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We Are Fueled by the Fat of Their Land

The "monstrous steel molochs" of industrialized civilization are fueled by petroleum and not literally by the "fat of the natives", though for the Achuar people, the subject of this classic narrative, that might be a distinction without a difference.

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Citizens of London: The Americans Who Stood with Britain in Its Darkest, Finest Hour

In the chaos-filled days of June 1940, with their future bordering on the calamitous, the British hoped the United States would pay more attention to them than they had to Europe.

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Blood on the Tracks: The Movie

Blood on the Tracks gets the Hollywood pitch treatment.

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Lone Wolf and Cub Part 6: Cloud Dragon, Wind Tiger

Koike and Kojima explore the nature of true loyalty in this story of a disgraced ronin.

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He Is What He Is: The Merle Haggard Interview

The legendary "poet of the common man" talks to PopMatters about the state of country music today, his friendship with Johnny Cash and why he hasn’t liked a president since Ronald Reagan.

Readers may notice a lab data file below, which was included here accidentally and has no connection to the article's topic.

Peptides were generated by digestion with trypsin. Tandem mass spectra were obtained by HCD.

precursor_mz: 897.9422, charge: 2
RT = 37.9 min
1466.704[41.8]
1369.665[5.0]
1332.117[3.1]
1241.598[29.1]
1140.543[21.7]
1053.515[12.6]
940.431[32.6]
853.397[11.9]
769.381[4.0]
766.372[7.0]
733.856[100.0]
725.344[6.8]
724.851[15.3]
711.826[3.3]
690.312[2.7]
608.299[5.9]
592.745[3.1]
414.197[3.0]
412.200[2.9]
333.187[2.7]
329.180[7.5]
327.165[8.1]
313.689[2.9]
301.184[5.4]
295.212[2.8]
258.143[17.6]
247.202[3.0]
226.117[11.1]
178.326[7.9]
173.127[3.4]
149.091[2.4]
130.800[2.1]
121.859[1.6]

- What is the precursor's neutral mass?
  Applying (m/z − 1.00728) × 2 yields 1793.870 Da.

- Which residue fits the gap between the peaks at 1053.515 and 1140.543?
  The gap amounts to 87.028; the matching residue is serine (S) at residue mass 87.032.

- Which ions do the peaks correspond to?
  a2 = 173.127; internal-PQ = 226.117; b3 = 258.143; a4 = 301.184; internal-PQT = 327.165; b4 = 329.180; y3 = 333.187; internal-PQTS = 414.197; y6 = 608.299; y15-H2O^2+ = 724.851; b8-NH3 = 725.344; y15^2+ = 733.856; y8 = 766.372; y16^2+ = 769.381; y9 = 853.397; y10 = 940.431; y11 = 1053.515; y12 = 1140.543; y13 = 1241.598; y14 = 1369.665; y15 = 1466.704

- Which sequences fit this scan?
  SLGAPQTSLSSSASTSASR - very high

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‘Cause Who Would Hear Me Scream? A Faith No More Mixtape for the Joker

One could almost make the case that the four Faith No More albums produced during the Mike Patton era were written for the Joker.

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Blood on the Stage

Over the course of more than 2,000 live renditions, Bob Dylan has inserted new lyrics and rhythms in Blood on the Tracks standards that reinvent the original narratives.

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Progressive Sounds: Technology and Innovation in Indie Music

Indie is not characterized by a particular business practice, sonic trait, or listening habit alone, but rather as an approach that relies on innovative uses of technology.